My talk tomorrow (Tues) noon at the Princeton University Psychology Department

Integrating collection, analysis, and interpretation of data in social and behavioral research

Andrew Gelman, Department of Statistics and Department of Political Science, Columbia University

The replication crisis has made us increasingly aware of the flaws of conventional statistical reasoning based on hypothesis testing. The problem is not just a technical issue with p-values, not can it be solved using preregistration or other purely procedural approaches. Rather, appropriate solutions have three aspects. First, in collecting your data there should be a concordance between theory and measurement: for example, in studying the effect of an intervention applied to individuals, you should measure within-person comparisons. Second, in analyzing your data, you should study all comparisons of potential interest, rather than selecting based on statistical significance or other inherently noisy measures. Third, you should interpret your results in the context of theory, background knowledge, and the data collection and analysis you have performed. We discuss these issues on a theoretical level and with examples in psychology, political science, and policy analysis.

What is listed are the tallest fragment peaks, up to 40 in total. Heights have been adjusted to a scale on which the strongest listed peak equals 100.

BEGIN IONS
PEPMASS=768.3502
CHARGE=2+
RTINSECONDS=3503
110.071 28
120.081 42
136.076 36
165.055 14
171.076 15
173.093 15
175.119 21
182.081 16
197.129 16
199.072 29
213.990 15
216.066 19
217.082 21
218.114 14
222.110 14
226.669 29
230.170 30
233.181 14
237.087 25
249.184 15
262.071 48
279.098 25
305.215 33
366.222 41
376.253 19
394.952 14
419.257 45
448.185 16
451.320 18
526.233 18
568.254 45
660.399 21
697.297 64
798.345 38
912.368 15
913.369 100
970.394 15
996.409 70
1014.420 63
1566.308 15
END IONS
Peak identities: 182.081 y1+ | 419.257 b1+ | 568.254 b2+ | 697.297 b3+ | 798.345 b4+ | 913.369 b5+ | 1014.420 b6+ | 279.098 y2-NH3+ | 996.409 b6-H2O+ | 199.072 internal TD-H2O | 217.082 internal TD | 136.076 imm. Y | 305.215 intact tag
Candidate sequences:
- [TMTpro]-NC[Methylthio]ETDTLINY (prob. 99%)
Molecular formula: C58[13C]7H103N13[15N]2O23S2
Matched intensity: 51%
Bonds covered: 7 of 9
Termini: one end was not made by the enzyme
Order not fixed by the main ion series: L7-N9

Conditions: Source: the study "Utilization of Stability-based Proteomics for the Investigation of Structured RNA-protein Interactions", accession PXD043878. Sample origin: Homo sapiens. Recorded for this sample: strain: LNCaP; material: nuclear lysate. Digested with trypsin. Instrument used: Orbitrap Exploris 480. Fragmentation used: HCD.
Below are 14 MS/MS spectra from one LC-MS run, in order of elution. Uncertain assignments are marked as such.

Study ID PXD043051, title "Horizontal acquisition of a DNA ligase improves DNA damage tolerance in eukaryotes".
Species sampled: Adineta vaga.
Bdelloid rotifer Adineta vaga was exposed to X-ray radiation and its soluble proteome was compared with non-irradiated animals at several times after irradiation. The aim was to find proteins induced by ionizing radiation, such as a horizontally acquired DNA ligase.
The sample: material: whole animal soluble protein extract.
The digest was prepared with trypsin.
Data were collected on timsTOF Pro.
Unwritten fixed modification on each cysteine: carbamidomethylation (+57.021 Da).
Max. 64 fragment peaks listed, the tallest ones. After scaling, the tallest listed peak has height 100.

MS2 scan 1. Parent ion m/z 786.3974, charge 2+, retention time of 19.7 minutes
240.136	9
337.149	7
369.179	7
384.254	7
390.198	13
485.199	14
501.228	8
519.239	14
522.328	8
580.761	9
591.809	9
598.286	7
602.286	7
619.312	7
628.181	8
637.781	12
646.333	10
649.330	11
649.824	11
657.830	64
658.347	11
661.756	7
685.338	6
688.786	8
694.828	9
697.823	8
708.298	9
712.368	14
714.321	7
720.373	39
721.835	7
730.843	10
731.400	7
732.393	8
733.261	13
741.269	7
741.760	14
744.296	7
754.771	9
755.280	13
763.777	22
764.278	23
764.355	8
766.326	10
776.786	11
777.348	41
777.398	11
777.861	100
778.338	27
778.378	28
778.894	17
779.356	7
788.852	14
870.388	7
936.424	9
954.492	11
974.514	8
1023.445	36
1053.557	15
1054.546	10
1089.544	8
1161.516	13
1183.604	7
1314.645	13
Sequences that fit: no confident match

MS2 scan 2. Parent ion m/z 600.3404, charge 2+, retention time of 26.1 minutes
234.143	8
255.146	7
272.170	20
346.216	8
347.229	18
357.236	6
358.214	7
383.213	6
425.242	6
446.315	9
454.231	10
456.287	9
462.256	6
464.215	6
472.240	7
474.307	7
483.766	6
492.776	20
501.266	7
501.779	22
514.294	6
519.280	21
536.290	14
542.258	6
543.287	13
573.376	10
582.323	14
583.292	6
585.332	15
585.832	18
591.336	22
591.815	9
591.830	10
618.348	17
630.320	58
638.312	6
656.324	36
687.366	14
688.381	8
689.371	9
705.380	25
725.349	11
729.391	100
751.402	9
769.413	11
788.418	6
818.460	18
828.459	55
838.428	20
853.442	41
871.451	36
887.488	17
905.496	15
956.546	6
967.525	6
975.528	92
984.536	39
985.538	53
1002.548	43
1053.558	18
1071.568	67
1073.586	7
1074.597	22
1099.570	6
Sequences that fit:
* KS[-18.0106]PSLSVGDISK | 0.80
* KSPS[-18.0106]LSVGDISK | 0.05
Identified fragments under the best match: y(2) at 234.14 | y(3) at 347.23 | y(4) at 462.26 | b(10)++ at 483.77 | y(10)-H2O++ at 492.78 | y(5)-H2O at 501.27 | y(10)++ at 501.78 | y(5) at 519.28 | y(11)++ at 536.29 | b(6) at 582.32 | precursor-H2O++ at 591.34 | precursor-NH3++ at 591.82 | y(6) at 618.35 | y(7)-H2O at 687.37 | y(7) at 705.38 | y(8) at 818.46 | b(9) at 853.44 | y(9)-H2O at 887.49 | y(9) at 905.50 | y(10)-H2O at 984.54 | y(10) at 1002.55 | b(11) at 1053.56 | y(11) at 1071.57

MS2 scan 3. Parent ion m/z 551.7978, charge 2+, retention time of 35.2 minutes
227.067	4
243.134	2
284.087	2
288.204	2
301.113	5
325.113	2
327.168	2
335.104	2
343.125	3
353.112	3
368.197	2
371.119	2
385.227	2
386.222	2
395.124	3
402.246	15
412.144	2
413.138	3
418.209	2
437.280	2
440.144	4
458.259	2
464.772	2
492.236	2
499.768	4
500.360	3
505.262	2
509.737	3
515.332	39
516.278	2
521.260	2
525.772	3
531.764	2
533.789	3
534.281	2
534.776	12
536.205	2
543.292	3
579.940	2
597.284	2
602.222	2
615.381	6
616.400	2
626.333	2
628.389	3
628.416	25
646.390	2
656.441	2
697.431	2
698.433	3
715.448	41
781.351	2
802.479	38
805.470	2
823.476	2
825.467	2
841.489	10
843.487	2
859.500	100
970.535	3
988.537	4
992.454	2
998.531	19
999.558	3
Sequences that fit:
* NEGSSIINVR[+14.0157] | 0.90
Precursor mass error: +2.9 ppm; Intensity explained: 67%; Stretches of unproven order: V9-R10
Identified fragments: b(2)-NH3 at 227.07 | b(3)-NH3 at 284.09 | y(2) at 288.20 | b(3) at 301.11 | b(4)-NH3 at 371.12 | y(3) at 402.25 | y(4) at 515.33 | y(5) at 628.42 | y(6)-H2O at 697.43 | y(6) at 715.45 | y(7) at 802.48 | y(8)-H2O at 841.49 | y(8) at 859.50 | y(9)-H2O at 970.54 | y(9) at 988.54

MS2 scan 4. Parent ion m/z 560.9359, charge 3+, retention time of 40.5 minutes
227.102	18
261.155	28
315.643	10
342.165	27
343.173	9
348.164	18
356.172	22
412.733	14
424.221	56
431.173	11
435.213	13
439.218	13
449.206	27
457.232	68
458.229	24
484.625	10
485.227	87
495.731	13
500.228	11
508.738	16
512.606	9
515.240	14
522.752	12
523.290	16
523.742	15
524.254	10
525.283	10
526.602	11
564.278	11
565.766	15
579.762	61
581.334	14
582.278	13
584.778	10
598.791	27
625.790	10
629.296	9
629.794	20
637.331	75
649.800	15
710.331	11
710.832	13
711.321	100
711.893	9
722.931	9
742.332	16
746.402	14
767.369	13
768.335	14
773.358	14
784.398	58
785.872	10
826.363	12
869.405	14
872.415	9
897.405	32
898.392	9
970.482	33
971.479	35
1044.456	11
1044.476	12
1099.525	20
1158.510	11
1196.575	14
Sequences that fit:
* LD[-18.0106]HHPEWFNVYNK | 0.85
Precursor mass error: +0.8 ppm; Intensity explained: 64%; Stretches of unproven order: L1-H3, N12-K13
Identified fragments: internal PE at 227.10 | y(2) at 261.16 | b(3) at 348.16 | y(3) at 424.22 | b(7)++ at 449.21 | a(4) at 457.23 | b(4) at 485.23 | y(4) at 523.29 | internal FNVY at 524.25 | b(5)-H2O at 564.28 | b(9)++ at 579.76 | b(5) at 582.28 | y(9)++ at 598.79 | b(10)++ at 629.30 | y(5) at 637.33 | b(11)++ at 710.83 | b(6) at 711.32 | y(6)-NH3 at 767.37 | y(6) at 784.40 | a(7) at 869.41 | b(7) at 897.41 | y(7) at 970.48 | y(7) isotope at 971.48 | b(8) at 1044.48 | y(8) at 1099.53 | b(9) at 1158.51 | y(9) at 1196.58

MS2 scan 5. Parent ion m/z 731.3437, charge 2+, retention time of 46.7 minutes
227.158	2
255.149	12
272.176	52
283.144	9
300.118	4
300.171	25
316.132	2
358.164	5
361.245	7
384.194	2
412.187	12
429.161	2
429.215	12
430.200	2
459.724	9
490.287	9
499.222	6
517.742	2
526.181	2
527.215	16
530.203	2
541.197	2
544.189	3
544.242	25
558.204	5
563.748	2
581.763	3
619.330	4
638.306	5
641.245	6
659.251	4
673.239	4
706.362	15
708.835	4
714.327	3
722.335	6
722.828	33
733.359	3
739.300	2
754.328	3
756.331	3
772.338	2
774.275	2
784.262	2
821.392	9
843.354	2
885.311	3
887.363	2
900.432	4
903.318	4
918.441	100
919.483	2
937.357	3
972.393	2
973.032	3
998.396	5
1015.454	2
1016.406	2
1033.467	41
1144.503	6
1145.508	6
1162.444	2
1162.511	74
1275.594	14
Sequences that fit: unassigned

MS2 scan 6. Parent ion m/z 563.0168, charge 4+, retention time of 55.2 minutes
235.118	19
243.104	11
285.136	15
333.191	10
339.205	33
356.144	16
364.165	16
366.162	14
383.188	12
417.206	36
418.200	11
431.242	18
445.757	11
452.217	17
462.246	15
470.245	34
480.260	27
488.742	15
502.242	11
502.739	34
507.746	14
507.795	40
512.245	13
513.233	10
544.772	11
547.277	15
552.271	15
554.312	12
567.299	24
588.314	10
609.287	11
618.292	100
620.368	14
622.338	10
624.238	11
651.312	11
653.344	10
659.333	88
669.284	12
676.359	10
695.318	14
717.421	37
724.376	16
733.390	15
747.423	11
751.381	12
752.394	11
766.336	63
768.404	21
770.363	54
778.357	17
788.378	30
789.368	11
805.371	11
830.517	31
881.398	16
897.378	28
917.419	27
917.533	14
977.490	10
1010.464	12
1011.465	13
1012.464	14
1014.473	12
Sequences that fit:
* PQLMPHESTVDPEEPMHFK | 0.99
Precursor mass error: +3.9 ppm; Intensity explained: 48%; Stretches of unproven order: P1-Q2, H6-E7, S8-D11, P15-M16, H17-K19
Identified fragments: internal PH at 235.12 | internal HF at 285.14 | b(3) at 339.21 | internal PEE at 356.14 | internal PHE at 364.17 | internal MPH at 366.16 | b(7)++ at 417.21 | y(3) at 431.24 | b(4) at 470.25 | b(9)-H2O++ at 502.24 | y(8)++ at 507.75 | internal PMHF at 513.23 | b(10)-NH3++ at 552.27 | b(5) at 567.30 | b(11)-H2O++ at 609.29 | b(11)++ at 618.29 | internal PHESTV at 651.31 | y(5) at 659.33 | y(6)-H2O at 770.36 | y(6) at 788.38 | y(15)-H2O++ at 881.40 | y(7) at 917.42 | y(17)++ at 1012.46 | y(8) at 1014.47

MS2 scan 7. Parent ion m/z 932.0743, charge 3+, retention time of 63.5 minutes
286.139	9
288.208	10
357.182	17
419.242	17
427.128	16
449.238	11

Here are some relevant references:

Some natural solutions to the p-value communication problem—and why they won’t work.

Honesty and transparency are not enough.

The connection between varying treatment effects and the crisis of unreplicable research: A Bayesian perspective.

And this:

No guru, no method, no teacher, Just you and I and nature . . . in the garden. Of forking paths.

The talk will be Tuesday, December 4, 2018, 12:00pm, in A32 Peretsman Scully Hall.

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